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From instrument of war to a place where people can dream again

When armed forces retreat an occupied territory, they leave numerous war settlements behind. Polluting the view and the morale of the survivors, most of the time these structures are simply destroyed. It may symbolise the end of suppression, but demolishing it results in an enormous pile of rubble. As a poison this rubble will characterize the land for many years to come and prevent the building of a new society.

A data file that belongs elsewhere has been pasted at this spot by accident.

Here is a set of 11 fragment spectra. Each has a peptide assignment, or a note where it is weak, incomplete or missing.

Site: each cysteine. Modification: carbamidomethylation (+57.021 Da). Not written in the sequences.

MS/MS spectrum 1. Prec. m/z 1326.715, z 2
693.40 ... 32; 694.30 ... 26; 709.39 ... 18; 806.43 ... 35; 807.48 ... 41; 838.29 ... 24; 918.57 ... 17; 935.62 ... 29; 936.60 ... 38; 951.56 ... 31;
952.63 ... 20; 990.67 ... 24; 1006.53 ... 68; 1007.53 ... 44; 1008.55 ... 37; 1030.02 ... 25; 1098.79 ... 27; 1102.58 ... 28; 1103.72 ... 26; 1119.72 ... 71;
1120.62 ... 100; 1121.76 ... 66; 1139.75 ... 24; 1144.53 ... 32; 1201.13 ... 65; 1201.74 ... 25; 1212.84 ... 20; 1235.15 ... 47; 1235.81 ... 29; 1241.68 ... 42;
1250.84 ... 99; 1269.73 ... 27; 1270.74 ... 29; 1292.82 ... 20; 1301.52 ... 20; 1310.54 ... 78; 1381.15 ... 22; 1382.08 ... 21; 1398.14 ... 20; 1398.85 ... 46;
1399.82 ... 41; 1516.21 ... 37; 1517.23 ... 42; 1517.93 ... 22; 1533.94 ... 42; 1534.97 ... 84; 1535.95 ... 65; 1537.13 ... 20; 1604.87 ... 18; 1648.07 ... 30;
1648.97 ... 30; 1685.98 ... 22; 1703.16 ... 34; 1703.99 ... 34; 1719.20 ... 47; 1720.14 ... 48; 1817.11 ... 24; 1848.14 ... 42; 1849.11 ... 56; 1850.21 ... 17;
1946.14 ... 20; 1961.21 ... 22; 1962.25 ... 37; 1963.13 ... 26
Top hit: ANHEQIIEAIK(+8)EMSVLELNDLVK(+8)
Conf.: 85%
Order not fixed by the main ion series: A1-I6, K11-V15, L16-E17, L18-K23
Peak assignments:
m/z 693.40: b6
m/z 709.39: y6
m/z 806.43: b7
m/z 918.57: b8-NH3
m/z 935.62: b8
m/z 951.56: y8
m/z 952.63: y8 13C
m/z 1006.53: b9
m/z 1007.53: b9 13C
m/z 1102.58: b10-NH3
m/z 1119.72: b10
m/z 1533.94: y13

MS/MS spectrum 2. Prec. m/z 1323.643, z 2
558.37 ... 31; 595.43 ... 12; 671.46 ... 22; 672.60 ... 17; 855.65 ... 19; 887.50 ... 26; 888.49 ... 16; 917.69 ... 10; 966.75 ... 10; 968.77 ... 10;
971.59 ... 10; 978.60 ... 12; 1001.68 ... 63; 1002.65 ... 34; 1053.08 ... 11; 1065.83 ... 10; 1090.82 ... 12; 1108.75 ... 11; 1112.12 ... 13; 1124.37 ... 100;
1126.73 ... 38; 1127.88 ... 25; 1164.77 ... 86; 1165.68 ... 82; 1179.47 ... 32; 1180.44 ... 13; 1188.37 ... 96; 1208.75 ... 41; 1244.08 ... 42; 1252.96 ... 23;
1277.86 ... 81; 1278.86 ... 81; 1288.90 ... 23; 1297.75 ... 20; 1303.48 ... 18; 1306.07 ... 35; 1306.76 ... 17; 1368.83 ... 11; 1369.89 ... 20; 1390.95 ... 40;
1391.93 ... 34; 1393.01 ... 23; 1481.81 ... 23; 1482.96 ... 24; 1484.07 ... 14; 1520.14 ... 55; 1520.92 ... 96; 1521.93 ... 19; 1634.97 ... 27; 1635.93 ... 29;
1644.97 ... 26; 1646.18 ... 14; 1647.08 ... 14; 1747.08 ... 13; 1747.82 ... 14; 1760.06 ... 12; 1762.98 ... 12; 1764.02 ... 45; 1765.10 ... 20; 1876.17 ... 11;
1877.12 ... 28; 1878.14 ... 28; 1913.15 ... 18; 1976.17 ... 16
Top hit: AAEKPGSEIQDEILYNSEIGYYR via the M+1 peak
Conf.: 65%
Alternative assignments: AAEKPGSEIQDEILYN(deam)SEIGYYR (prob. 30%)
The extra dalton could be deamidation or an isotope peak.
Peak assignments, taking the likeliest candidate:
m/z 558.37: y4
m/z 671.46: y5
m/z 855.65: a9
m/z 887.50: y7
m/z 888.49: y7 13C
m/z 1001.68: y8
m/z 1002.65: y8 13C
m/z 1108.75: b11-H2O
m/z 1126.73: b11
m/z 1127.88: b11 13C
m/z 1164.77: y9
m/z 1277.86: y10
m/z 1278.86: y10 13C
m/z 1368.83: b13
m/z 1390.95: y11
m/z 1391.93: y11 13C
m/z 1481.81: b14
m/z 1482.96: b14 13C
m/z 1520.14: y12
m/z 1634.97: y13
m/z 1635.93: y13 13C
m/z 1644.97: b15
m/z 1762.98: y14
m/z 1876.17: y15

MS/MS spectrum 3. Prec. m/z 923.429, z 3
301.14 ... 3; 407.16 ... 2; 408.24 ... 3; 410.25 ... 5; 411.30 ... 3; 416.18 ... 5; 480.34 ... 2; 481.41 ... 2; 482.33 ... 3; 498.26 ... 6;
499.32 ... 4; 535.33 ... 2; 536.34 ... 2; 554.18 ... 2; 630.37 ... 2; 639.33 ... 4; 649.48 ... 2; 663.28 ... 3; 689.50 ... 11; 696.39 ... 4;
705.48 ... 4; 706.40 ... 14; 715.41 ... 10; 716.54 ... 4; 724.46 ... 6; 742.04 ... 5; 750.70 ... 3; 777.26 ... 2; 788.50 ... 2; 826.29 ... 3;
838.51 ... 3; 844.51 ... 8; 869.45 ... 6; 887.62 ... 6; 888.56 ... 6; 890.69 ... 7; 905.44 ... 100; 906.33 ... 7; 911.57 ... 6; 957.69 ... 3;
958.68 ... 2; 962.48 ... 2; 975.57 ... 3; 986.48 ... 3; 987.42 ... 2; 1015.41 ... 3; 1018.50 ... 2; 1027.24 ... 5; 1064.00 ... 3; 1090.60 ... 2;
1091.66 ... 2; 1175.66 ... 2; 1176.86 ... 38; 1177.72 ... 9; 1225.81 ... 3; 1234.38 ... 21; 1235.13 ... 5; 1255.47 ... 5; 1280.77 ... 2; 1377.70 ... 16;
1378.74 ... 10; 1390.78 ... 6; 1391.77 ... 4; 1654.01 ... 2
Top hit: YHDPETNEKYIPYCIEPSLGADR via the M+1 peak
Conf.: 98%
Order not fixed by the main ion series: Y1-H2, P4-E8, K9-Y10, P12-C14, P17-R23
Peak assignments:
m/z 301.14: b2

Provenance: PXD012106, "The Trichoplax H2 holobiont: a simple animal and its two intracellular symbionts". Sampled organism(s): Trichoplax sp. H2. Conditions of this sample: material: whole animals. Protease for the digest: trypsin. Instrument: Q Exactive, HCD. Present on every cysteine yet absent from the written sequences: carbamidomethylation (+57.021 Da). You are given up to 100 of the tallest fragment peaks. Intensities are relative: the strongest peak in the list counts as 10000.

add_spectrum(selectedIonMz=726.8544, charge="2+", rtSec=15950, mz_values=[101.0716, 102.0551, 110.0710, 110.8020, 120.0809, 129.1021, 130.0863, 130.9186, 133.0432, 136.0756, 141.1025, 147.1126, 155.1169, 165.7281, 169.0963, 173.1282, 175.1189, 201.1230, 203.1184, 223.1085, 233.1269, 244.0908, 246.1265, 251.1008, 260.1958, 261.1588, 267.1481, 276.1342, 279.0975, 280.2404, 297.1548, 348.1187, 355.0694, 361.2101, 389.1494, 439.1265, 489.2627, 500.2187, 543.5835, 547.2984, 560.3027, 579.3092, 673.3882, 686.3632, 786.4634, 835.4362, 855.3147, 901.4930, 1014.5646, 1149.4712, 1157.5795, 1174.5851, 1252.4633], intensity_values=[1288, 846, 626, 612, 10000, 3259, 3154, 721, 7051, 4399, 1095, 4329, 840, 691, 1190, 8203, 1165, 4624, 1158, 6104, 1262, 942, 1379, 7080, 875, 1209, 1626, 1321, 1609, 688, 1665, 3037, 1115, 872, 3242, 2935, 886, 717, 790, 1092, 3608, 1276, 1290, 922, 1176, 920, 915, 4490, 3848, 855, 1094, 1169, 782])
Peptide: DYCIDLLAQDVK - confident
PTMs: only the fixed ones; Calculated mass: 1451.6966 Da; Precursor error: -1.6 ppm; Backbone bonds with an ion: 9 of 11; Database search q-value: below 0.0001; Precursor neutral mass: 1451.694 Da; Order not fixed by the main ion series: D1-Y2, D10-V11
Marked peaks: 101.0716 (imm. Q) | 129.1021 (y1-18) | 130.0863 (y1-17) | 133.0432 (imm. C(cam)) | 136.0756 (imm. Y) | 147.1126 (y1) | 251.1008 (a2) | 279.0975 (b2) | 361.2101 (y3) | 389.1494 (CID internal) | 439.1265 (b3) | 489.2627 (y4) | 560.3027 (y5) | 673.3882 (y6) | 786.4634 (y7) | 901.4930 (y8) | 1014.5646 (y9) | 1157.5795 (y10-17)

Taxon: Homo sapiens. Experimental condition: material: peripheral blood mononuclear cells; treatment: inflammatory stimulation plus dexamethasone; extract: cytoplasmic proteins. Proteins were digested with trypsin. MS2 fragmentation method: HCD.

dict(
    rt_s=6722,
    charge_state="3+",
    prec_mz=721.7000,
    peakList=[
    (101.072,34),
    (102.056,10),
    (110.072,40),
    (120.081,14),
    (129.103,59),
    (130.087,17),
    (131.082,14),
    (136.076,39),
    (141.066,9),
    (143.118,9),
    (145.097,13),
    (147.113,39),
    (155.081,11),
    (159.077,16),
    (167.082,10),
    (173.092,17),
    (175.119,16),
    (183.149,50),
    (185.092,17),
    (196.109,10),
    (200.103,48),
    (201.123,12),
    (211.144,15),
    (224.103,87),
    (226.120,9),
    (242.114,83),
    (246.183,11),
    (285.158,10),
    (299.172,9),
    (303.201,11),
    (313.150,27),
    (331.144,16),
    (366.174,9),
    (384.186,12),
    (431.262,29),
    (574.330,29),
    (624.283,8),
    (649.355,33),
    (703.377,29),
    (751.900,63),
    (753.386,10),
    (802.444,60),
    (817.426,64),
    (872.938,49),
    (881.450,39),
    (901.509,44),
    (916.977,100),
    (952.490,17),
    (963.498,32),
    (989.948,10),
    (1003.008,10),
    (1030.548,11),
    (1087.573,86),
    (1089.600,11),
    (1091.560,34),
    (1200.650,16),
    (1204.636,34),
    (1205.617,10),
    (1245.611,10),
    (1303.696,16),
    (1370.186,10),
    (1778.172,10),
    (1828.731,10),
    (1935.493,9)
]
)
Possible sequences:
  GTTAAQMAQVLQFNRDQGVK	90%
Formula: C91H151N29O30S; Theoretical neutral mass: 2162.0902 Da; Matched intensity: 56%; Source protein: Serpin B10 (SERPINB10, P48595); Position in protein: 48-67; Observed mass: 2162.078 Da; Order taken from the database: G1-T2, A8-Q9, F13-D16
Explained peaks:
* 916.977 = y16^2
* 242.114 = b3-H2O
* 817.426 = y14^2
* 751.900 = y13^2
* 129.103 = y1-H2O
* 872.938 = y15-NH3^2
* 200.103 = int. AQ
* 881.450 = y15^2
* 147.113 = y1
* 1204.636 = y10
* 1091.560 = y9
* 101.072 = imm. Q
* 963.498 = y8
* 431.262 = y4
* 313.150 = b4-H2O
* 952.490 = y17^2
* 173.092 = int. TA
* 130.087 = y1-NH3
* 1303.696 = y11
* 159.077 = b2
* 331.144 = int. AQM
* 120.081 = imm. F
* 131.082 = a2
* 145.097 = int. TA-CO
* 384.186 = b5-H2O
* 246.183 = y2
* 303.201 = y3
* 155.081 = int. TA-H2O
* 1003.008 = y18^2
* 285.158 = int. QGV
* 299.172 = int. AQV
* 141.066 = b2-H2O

With their manual of decolonisation, titled: The Future Archaeology Of Israel’s Colonisation, the architects Sandi Hilal, Alessandro Petti and Eyal Weizman offer a constructive solution for the remaining Israeli battle constructions in Palestinian territory. The beauty of this project is that the three architects don’t pretend that their answer is the best. Main goal is to create a forum, bringing people together to think in an innovative and fresh way on this subject. The inhabitants also have to be aware that their ravaging-tactic, which may seem easy and releasing at the time, is not the most useful. It’s a better approach to dismantle the hostile settlements, to pull them out of the context of war and to give them a new interpretation. You can only break the logics of colonisation through a substantial transformation of the infrastructure. What is more glorious than defeating the enemy with its own weapons?

ungrounding tactic